The Passion of the Christ

Well, I saw The Passion of the Christ on Friday.

Initially, I couldn’t really think of anything to say. It was pretty powerful. We can perhaps use our imaginations to try to figure out what the crucifixion of Jesus was really like, but here Mel Gibson has created a fairly realistic movie about it (though I was wondering why he shows the nails in the palms of the hands of Jesus – researchers often think that the nails were more likely to have gone through the wrists because the palms would never support a body).

But I think that the most powerful aspect of the movie, for me, was how masterfully it depicts the spiritual nature of Christ’s suffering. To be certain, the physical torments of a Roman scourging and crucifixion would have been terrible. However, as Julie Miller’s song entitled “How Could You Say No?” captures so well, the spiritual nature of Jesus’ taking on our sin was a major portion of the gift of the Cross.

Thorns on his head, spear in his side
Yet it was a heartache that made him cry
He gave his life so you would understand
Is there any way you could say no to this man?

One line that really made me go “Woah” was before the death of Jesus, where he intones Psalm 22:

Eloi, Eloi, lema sabachthani? (My God, my God, why have you forsaken me?)

Now, I’ve written a term paper that dealt a lot with the alienation from the Father that results from Jesus taking on our sin (as in 2 Cor 5:21) and the how love/grace of God triumphs over even this separation of sin (as in Rom. 5:20). But to see it on screen and hear it in the original language hit me in a different way that is definitely difficult to articulate. Pretty amazing stuff.

Of course, there is much more in that movie that struck me… and I should note that this is *not* a movie for kids; it’s actually quite difficult to watch due to its realism. But it is very profound. It is not anti-Semitic (though it is faithful to the Scriptures in painting the political forces of the time in a not-so-good light). Instead, the message that reverberates through the movie is that, while we are all responsible for sin because all have sinned, Jesus freely and lovingly gave himself up for us.

Your thoughts?

6 thoughts on “The Passion of the Christ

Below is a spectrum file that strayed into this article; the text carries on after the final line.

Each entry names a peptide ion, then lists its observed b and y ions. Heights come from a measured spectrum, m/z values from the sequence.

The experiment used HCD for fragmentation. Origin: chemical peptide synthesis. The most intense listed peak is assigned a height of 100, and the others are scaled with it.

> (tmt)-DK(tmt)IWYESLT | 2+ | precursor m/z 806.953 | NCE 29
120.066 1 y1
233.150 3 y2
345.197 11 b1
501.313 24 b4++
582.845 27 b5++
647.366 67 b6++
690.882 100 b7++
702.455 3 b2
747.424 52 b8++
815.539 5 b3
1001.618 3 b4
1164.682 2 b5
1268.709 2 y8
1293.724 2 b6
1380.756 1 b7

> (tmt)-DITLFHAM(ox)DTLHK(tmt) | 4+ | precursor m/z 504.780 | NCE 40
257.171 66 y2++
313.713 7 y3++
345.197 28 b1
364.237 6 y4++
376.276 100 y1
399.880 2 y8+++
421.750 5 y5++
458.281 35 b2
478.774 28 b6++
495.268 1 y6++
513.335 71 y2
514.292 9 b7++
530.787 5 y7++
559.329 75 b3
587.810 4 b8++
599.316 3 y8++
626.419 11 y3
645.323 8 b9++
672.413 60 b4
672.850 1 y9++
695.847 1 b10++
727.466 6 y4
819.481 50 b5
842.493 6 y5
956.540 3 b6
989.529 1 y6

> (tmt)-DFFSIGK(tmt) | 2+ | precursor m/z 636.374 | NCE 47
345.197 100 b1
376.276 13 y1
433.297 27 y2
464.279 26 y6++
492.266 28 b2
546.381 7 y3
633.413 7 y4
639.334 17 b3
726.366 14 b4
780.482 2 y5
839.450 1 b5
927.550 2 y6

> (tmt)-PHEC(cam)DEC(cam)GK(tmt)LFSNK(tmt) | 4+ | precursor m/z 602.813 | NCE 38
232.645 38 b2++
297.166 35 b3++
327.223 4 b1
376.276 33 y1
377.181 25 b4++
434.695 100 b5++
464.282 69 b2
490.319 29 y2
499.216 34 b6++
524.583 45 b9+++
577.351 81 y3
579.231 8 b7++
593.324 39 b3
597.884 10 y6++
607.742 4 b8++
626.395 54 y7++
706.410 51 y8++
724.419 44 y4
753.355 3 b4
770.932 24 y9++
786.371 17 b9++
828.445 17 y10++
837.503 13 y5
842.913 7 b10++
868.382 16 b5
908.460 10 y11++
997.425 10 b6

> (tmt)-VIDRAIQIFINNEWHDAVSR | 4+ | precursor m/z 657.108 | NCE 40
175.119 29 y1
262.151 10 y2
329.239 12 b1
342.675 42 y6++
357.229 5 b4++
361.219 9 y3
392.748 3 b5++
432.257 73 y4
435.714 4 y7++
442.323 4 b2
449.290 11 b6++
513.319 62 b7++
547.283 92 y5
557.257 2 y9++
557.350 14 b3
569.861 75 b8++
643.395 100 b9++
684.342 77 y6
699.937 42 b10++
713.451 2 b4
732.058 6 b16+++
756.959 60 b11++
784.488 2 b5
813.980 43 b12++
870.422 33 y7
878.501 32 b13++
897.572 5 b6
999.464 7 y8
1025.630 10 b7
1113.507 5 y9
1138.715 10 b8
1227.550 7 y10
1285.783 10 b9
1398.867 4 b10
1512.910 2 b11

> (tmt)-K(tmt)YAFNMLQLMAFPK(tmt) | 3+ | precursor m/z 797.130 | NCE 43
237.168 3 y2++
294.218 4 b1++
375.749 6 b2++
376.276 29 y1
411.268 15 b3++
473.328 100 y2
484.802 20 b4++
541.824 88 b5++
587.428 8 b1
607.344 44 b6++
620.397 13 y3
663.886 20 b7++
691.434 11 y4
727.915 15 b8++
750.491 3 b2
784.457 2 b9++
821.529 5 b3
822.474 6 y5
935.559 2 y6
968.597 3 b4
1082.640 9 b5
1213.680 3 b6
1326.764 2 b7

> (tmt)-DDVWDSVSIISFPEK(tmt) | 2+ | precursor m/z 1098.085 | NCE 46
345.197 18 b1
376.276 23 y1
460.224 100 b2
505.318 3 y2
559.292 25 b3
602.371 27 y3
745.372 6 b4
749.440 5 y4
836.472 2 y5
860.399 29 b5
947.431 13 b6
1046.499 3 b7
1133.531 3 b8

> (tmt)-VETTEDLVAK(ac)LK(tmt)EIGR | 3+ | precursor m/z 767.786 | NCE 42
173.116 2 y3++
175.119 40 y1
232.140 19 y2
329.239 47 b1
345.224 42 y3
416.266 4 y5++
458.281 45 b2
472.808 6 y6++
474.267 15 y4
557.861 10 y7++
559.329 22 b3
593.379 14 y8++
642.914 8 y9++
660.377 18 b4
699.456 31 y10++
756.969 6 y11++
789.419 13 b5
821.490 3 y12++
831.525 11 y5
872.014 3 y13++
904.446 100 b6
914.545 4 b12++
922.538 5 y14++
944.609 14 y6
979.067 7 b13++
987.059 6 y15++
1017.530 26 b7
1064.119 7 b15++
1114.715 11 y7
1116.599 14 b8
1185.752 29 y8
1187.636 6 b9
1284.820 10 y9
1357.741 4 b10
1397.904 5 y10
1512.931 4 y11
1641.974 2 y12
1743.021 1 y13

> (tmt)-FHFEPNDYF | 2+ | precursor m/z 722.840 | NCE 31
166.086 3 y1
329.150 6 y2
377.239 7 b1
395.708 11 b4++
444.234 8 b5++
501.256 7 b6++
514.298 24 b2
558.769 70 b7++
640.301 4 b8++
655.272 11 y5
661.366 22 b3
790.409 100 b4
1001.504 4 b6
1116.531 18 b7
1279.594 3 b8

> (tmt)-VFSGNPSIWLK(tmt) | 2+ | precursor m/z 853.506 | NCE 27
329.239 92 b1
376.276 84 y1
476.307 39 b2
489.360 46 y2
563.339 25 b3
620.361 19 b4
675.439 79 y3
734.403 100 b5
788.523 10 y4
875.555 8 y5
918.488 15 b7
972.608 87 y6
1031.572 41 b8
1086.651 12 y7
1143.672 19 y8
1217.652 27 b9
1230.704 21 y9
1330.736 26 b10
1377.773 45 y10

1. Darryl, I agree. We all went Friday night to see it as well. No words can really describe how one feels after seeing it. I think it hits everyone in it’s own way- it’ll affect us all. I, too, wondered about the nailing of the hands and not in the wrists. I remember those videos mom made us watch as kids and how one video described the importance of that. It made sense! However, Mel Gibson did an awesome job and should be very proud of his work. And yaaay, #1 at the Box Office this weekend!!!

  2. If you watch the movie again, Jesus’s arms are tied to the cross to hold him up. Then his palms are nailed to the cross. It makes sense really since stigmatists receive the wounds in their palms. Also, I’ve read many a saints book which say he appeared with wounds in his palms. I thought that, by far, the best parts of the movie were with Mary

  3. Yeah, though St. Padre Pio acknowledged that his own stigmata was not necessarily historically accurate (something to the effect of him wondering whether he was actually worthy to carry the same wounds as Christ or not). The way the ropes were done in the movie did not look all that stable for holding someone up, either (they were too loose), though it probably made things much easier for the actor. Anyway.

    Yeah, there were lots of great moments in the movie…

  4. Ya Darryl, Danny’s right- he was nailed in the palms, not the wrists. Plus if you watch the movie, they tie him pretty tight I though, so much that they dislocate his shoulder right? The wrist experiment was done by Nazis on Jewish prisoners anyways- who believes Nazis.

  5. He wasn’t quite nailed in the wrist, but as Mary said, where the bone is strongest…wouldn’t that be near the thumb bone? Also, I don’t understand why Mel had the left hand nailed first, I thought Mary said that it was the right hand.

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